A beautiful little slice of Illinois
Lysa Allman-Badwin | 10/17/2013, 1:59 p.m.
I was only in town for the day, so I did most of my exploring as a window shopper. However, I did spend some time checking out some of the city’s great eats. For breakfast, I stopped into Café Kopi, a popular, laid-back boutique coffeehouse serving fresh pastries, salads, paninis, sandwiches (with a lot of vegetarian and vegan options), plus delicious hot teas and specialty drinks.
My favorite meal (and one I have been dreaming about since I got home!) was at Big Grove Tavern. The décor here is absolutely mesmerizing and soothing, with dark hardwoods, lofty ceilings, floor-ceiling windows and beautiful artwork, true to its vision to envelop diners in an inviting, tavern feel.
The menu here focuses on using local and farm- fresh ingredients and
introduces unexpected twists to some American classics as well as comfort foods. Props go out to their savory deviled eggs (which change daily), the Local Cheese & Beer Tasting Plate (delightful!) and the Tavern Burger—a beef, bison and pork burger topped with red onion marmalade, cornichon aioli, Amish white cheddar cheese and a farm-fresh fried egg, and served with house-cut fries. It was simply amazing!
Still lookin' for lincoln
Fully sated, I ambled back to the car and drove about 10 minutes west and a little north to the town of Mahomet to the Lake of the Woods Forest Preserve, set on 900 acres of breathtaking rolling expanses of wide-open spaces and copious groves of trees with a lake, boathouse, golf course and an awe-inspiring, crimson-red, classic covered wooden bridge built in 1965 spanning the Sangamon River. Together, it all puts you completely at ease and one with nature.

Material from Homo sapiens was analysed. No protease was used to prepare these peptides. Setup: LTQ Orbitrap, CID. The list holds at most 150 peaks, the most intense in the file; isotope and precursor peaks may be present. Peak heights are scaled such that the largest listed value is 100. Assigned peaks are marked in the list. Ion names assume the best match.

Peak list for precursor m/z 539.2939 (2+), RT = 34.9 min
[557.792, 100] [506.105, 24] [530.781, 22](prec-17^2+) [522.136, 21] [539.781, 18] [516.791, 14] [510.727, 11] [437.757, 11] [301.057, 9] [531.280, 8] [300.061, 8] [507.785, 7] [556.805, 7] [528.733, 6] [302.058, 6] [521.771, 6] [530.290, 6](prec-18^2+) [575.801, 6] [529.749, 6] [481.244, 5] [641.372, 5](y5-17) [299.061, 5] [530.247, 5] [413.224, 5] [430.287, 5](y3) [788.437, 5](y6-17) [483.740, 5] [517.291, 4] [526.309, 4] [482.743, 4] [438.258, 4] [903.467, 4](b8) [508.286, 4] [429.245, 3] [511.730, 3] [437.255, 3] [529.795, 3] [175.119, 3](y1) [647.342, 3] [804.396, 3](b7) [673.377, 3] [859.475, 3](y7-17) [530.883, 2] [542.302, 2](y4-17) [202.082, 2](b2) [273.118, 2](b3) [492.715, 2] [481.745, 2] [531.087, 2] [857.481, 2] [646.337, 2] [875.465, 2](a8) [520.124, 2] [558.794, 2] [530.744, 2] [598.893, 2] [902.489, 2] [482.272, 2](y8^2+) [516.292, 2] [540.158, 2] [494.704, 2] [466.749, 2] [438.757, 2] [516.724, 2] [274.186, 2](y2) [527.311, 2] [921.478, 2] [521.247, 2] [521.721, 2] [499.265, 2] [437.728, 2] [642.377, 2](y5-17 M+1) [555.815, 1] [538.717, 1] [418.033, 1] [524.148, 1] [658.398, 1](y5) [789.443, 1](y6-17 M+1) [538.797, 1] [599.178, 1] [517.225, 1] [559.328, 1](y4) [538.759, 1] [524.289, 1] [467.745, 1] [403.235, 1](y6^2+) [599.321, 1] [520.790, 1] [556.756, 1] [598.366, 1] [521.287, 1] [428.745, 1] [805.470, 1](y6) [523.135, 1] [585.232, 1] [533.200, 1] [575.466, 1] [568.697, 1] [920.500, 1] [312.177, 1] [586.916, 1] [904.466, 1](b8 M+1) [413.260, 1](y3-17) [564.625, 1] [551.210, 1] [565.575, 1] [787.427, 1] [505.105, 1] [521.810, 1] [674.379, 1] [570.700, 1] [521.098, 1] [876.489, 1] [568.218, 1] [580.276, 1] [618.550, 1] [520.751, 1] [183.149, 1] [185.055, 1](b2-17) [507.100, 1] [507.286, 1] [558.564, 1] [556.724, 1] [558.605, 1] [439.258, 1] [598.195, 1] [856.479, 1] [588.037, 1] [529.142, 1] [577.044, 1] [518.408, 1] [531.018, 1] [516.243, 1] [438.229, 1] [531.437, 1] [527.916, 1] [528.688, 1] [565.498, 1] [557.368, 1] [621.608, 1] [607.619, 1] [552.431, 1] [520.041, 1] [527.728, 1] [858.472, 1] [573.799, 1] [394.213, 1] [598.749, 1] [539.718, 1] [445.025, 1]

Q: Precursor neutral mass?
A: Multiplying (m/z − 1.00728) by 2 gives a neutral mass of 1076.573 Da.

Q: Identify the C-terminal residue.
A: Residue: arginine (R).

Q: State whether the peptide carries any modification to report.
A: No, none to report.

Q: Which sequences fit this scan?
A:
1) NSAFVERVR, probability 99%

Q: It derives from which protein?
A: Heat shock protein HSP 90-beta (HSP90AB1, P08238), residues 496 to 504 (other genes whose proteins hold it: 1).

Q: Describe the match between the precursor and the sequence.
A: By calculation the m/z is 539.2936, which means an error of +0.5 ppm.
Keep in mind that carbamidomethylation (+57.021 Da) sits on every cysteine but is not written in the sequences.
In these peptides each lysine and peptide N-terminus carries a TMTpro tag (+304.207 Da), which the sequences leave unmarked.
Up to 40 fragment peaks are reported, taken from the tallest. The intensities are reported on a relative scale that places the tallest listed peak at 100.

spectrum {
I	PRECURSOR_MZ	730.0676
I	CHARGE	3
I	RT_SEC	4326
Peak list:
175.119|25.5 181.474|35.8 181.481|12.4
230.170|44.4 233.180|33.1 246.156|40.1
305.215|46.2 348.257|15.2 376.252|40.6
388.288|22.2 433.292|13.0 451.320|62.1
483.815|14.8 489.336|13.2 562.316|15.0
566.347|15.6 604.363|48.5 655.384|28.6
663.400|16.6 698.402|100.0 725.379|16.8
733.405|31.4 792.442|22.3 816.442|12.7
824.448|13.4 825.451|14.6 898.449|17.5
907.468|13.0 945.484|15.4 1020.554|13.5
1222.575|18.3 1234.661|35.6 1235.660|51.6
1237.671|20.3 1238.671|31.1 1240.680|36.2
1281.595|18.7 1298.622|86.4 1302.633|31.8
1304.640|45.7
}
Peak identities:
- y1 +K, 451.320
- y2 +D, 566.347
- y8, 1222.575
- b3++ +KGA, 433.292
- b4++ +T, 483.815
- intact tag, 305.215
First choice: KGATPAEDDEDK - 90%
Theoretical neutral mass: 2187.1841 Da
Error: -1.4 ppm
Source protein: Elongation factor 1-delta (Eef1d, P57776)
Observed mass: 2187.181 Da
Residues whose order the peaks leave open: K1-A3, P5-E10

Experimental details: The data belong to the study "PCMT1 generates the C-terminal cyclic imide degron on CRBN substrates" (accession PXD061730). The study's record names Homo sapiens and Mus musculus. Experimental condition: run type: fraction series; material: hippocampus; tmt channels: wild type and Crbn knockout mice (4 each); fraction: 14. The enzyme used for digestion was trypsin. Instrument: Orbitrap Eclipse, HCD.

The preserve is also home to the Mabery-Glevin Botanical Garden, a lovely setting dotted with inviting sitting areas, a crimson, Japanese-themed bridge over a lily pad-covered pond, a waterfall, sculptures and scores of native and exotic plants and flowers. And Lincoln is well represented at the Museum of the Grand Prairie with several impressive exhibits detailing where he lived, his friends and family, his work, his stand on and involvement in the abolishment of slavery, and the impact that he made as a politician in this country back in the day.
The museum also delves into a great deal of the area’s early African-American history, as well as its founders, early industries and more. You could easily spend a few hours in the museum alone.
On the road again
After this lovely afternoon respite, it was time to hit the road again for the next stop on my Lincoln adventure—Springfield, Ill.
Big Grove Tavern: 217-239-3505, www.biggrovetavern.com
Café Kopi: 217-359-4266, www.cafe-kopi.com
Champaign County Convention & Visitors Bureau: 217-351-4133, www.visitchampaigncounty.org
In Lincoln’s Shadow Pastcast Tour: urbanaillinois.us/pastcast
Krannert Art Museum and Kinkead Pavilion: 217-333-1861, www.kam.illinois.edu
Krannert Center for the Performing Arts: 217-333-6280, www.krannertcenter.com
Lincoln Hall at the University of Illinois: 217-333-7108, lincolnhall.illinois.edu
Mabery-Glevin Botanical Garden: 217-586-3360, www.ccfpd.org/Preserves/Attractions/BotanicalGarden.html
Lake of the Woods Forest Preserve: 217-586-3360, www.ccfpd.org/Preserves/LakeoftheWoods.html
Museum of the Grand Prairie: 217-586-3360, www.museumofthegrandprairie.org
Spurlock Museum: 217-333-2360, www.spurlock.illinois.edu